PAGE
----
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Can Markets Learn to Avoid Bubbles?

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Author Info

  • Ross M. Miller

    (Miller Risk Advisors)

Abstract

One of the most striking results in experimental economics is the ease with which market bubbles form in a laboratory setting and the difficulty of preventing them. This article re-examines bubble experiments in light of the results of an earlier series of market experiments that examine how learning occurs in markets characterized by an asymmetry of information between buyers and sellers, such as found in Akerlof’s lemons model and Spence’s signaling model and extends the arguments put forth in the author’s book, Paving Wall Street: Experimental Economics and the Quest for the Perfect Market. Markets with asymmetric information are incomplete because they lack markets for specific levels of product quality. Such markets either lump all qualities together (lemons) or using external indications of quality to separate them (signaling). Similarly, the markets used in bubble experiments are incomplete in that they are lacking a complete set of forward or futures markets, depriving traders of the information supplied by the prices in those markets. Preliminary experimental results suggest that the addition of a single forward market can sometimes mitigate bubble formation and this article suggests more extensive research in this direction is warranted. Market bubbles outside of the laboratory usually are found in markets in with forward and futures markets that are either legally restricted or otherwise limited. Experimentation in markets with asymmetric information also indicates that the ability of subjects to learn how to send and receive signals can be enhanced by changing the way that market information is presented to them. We explore how this result might be used to help asset markets learn to avoid bubbles.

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File URL: http://128.118.178.162/eps/exp/papers/0201/0201001.pdf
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Bibliographic Info

Paper provided by EconWPA in its series Experimental with number 0201001.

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Length: 18 pages
Date of creation: 07 Jan 2002
Date of revision: 07 Jan 2002
Handle: RePEc:wpa:wuwpex:0201001

Note: Type of Document - PDF/Acrobat; prepared on Windows 98SE; to print on PDF compatible; pages: 18 ; figures: None. Forthcoming in the Journal of Psychology and Financial Markets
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Web page: http://128.118.178.162

Related research

Keywords: Market bubbles; learning and adaptation; behavioral finance; signaling; asymmetric information;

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References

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  1. Rothschild, Michael & Stiglitz, Joseph E, 1976. "Equilibrium in Competitive Insurance Markets: An Essay on the Economics of Imperfect Information," The Quarterly Journal of Economics, MIT Press, vol. 90(4), pages 630-49, November.
  2. Wilson, Charles, 1977. "A model of insurance markets with incomplete information," Journal of Economic Theory, Elsevier, vol. 16(2), pages 167-207, December.
  3. Vernon L. Smith, 1962. "An Experimental Study of Competitive Market Behavior," Journal of Political Economy, University of Chicago Press, vol. 70, pages 111.
  4. Caginalp, Gunduz & Porter, David & Smith, Vernon, 2000. "Momentum and overreaction in experimental asset markets," International Journal of Industrial Organization, Elsevier, vol. 18(1), pages 187-204, January.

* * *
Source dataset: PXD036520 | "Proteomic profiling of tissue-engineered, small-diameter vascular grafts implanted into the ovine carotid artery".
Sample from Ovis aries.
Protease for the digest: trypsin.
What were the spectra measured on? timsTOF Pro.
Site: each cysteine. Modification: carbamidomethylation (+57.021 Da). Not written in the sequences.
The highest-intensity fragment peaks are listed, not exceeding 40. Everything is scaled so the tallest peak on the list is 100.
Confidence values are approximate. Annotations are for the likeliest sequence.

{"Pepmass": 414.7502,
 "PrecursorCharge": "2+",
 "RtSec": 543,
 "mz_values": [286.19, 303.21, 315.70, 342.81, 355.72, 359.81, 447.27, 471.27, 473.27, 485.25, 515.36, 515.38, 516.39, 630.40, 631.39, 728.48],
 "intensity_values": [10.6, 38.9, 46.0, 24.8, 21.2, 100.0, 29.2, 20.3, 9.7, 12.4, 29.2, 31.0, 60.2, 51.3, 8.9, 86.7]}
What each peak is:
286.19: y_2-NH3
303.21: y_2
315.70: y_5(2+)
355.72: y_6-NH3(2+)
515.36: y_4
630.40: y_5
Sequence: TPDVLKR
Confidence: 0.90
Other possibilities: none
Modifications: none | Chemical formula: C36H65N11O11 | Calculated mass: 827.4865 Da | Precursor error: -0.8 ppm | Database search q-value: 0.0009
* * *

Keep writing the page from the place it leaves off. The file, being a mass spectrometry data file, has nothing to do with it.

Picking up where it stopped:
5. Lucas, Robert Jr., 1972. "Expectations and the neutrality of money," Journal of Economic Theory, Elsevier, vol. 4(2), pages 103-124, April.
  6. Akerlof, George A, 1970. "The Market for 'Lemons': Quality Uncertainty and the Market Mechanism," The Quarterly Journal of Economics, MIT Press, vol. 84(3), pages 488-500, August.
  7. Porter, David P & Smith, Vernon L, 1995. "Futures Contracting and Dividend Uncertainty in Experimental Asset Markets," The Journal of Business, University of Chicago Press, vol. 68(4), pages 509-41, October.
  8. Forsythe, Robert & Palfrey, Thomas R & Plott, Charles R, 1982. "Asset Valuation in an Experimental Market," Econometrica, Econometric Society, vol. 50(3), pages 537-67, May.
  9. Garber, Peter M, 1990. "Famous First Bubbles," Journal of Economic Perspectives, American Economic Association, vol. 4(2), pages 35-54, Spring.
  10. Andrei Shleifer ad Robert W. Vishny, 1995. "The Limits of Arbitrage," Harvard Institute of Economic Research Working Papers 1725, Harvard - Institute of Economic Research.
  11. Miller, Ross M & Plott, Charles R & Smith, Vernon L, 1977. "Intertemporal Competitive Equilibrium: An Empirical Study of Speculation," The Quarterly Journal of Economics, MIT Press, vol. 91(4), pages 599-624, November.
  12. Tversky, Amos & Kahneman, Daniel, 1986. "Rational Choice and the Framing of Decisions," The Journal of Business, University of Chicago Press, vol. 59(4), pages S251-78, October.
  13. Miller, Ross M. & Plott, Charles R., . "Product Quality Signaling in Experimental Markets," Working Papers 447, California Institute of Technology, Division of the Humanities and Social Sciences.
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Citations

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Cited by:
  1. Ross M. Miller, 2003. "Don't Let Your Robots Grow Up To Be Traders: Artificial Intelligence, Human Intelligence, and Asset-Market Bubbles," Experimental 0306001, EconWPA.
  2. Robert C. Merton & Zvi Bodie, 2004. "The Design of Financial Systems: Towards a Synthesis of Function and Structure," NBER Working Papers 10620, National Bureau of Economic Research, Inc.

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